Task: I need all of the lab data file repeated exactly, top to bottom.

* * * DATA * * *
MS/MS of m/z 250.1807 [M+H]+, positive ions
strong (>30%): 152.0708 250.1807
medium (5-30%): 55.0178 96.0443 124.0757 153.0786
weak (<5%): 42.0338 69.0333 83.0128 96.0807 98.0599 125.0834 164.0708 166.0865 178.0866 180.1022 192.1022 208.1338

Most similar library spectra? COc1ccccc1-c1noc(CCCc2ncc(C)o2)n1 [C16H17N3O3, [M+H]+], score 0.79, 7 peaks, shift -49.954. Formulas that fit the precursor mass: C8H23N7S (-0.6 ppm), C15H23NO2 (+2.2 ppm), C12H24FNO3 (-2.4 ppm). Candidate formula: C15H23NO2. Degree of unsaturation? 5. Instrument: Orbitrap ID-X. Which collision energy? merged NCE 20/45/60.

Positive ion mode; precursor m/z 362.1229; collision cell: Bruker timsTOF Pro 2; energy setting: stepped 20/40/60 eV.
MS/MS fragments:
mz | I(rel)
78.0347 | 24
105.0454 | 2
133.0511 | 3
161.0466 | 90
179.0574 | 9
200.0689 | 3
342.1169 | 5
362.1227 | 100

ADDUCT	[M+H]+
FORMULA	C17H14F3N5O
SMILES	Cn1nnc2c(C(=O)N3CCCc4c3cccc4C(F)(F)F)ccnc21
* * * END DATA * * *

MS/MS of m/z 250.1807 [M+H]+, positive ions
strong (>30%): 152.0708 250.1807
medium (5-30%): 55.0178 96.0443 124.0757 153.0786
weak (<5%): 42.0338 69.0333 83.0128 96.0807 98.0599 125.0834 164.0708 166.0865 178.0866 180.1022 192.1022 208.1338

Most similar library spectra? COc1ccccc1-c1noc(CCCc2ncc(C)o2)n1 [C16H17N3O3, [M+H]+], score 0.79, 7 peaks, shift -49.954. Formulas that fit the precursor mass: C8H23N7S (-0.6 ppm), C15H23NO2 (+2.2 ppm), C12H24FNO3 (-2.4 ppm). Candidate formula: C15H23NO2. Degree of unsaturation? 5. Instrument: Orbitrap ID-X. Which collision energy? merged NCE 20/45/60.

Positive ion mode; precursor m/z 362.1229; collision cell: Bruker timsTOF Pro 2; energy setting: stepped 20/40/60 eV.
MS/MS fragments:
mz | I(rel)
78.0347 | 24
105.0454 | 2
133.0511 | 3
161.0466 | 90
179.0574 | 9
200.0689 | 3
342.1169 | 5
362.1227 | 100

ADDUCT	[M+H]+
FORMULA	C17H14F3N5O
SMILES	Cn1nnc2c(C(=O)N3CCCc4c3cccc4C(F)(F)F)ccnc21